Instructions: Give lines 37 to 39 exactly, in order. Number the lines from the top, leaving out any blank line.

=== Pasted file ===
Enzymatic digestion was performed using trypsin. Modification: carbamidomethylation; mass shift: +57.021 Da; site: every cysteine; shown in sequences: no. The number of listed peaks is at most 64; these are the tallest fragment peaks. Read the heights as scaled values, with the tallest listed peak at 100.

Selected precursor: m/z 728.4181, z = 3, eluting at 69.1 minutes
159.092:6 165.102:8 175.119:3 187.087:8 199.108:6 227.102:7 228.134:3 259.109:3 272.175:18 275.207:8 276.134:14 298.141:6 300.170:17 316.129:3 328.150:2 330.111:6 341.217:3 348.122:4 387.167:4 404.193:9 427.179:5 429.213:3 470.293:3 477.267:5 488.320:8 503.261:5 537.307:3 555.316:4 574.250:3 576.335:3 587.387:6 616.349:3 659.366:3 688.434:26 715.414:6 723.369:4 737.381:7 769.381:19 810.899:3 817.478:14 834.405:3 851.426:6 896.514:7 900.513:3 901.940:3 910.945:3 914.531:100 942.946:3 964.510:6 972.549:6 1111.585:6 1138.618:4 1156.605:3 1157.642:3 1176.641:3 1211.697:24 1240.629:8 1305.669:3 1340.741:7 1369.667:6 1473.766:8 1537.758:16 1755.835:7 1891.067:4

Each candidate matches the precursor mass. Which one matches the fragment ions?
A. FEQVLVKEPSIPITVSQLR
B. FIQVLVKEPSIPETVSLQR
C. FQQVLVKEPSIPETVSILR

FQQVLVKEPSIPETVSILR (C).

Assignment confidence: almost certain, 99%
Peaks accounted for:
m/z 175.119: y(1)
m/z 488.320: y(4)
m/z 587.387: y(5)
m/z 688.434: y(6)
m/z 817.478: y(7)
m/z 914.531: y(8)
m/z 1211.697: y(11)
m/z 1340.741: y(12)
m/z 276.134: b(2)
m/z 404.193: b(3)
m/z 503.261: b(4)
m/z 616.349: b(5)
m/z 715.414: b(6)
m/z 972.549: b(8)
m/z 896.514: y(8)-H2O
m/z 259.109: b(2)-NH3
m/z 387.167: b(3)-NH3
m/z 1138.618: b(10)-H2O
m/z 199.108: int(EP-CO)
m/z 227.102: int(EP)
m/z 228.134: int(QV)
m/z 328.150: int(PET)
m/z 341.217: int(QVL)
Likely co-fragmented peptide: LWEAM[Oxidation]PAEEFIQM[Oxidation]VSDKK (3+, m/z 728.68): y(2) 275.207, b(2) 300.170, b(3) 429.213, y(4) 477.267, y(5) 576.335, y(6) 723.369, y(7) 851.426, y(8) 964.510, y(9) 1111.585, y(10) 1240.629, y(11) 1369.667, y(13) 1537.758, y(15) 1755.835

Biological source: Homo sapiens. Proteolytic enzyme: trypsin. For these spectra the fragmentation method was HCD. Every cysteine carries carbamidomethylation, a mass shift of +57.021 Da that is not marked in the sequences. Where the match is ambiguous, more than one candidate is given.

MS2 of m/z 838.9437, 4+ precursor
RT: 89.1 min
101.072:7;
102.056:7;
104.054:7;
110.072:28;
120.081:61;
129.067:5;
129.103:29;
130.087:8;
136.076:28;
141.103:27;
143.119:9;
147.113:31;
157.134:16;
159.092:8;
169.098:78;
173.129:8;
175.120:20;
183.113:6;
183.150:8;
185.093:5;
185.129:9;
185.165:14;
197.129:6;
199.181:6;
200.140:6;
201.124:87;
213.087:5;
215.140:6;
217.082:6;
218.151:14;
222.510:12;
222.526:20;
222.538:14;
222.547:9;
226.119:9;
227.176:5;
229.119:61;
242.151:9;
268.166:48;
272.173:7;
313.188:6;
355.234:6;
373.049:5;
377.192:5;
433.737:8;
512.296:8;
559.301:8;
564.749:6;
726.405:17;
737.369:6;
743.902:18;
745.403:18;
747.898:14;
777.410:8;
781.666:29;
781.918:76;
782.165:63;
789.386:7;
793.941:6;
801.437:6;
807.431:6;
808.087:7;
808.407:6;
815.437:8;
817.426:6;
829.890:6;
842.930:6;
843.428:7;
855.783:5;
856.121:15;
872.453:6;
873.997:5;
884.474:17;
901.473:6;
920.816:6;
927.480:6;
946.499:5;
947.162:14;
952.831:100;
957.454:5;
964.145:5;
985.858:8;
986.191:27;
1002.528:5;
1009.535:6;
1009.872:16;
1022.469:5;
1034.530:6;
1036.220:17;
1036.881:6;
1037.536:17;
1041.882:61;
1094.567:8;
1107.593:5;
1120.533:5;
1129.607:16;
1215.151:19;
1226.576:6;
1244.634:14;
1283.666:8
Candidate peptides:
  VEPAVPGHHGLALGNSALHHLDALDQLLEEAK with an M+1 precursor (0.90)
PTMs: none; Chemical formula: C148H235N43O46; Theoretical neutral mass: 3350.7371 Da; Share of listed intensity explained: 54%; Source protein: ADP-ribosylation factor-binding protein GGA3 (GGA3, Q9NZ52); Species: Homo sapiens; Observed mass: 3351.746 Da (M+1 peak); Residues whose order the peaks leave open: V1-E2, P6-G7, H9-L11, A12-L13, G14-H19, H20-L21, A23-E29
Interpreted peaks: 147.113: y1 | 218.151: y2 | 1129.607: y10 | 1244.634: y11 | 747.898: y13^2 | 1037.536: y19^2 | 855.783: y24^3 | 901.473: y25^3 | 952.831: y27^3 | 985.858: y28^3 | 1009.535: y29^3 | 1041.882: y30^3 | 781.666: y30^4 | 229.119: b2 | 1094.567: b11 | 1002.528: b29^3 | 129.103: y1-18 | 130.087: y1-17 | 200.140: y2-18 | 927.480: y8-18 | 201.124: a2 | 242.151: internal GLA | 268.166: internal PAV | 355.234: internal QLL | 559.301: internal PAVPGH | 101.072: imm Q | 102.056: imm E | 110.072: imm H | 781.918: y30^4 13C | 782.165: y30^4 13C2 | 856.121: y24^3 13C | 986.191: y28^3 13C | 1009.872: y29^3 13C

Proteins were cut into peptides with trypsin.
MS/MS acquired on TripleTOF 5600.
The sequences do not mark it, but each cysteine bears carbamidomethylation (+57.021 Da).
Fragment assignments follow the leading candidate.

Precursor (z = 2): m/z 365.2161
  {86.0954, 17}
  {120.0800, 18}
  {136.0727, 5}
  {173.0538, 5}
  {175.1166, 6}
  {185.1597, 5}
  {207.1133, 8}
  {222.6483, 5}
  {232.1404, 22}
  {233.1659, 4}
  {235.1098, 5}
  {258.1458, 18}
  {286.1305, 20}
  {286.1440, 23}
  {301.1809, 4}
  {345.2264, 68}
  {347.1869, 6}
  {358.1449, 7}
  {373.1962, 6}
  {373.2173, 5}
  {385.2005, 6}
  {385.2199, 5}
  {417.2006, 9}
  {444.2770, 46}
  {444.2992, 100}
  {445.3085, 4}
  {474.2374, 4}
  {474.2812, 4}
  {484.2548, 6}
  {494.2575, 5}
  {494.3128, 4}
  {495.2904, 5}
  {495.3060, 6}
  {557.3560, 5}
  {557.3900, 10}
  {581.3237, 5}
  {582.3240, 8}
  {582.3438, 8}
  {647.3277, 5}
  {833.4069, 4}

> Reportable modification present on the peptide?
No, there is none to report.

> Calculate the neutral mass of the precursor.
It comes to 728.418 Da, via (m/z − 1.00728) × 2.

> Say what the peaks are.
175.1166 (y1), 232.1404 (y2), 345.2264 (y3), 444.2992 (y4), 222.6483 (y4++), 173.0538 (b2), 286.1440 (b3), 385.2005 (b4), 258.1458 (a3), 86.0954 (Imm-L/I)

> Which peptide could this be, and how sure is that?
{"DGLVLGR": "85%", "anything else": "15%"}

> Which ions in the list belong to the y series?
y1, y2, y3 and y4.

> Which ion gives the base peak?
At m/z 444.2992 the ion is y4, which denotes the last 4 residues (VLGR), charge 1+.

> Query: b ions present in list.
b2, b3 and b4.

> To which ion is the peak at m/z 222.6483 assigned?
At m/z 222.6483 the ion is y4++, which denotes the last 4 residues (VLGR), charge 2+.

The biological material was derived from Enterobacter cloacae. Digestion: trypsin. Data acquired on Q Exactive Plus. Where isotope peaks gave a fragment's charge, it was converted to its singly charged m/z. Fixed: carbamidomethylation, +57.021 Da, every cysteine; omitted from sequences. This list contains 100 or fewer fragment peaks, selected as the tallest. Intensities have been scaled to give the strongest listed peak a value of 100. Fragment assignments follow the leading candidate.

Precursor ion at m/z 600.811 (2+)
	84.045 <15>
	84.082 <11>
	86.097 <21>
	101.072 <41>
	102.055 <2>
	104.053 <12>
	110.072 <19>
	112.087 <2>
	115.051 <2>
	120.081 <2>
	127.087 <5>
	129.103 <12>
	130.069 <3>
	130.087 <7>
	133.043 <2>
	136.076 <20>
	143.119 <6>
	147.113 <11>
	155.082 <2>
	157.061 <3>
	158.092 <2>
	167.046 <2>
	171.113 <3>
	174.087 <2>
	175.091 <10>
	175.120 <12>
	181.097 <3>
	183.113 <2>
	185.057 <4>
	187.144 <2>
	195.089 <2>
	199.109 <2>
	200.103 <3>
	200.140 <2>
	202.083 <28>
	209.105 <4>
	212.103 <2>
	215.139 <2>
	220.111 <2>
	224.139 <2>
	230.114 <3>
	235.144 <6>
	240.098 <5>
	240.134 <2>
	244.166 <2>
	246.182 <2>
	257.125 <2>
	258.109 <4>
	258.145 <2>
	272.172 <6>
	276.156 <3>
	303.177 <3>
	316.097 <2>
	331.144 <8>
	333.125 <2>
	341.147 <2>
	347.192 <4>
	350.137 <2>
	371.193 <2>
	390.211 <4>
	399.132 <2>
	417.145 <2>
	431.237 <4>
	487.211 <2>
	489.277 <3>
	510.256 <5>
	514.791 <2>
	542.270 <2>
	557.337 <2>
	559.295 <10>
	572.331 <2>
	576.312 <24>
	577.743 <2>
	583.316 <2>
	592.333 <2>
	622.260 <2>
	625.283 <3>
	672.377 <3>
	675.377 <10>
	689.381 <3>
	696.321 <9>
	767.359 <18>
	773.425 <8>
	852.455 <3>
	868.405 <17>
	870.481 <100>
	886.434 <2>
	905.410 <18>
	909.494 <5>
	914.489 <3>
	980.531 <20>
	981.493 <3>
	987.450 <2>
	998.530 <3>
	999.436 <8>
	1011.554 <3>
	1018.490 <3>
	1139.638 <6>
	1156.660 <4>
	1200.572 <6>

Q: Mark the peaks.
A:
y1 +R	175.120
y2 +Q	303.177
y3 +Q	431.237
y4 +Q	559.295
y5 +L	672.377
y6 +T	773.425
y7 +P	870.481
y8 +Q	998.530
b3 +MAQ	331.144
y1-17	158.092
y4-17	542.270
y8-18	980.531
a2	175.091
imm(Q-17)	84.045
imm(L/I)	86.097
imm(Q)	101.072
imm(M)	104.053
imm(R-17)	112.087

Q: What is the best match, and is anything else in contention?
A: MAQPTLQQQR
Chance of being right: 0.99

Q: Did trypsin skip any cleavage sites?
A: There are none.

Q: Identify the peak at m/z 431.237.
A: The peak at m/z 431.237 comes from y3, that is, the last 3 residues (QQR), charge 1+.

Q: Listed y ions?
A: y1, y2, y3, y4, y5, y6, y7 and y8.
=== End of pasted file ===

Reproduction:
RT: 89.1 min
101.072:7;
102.056:7;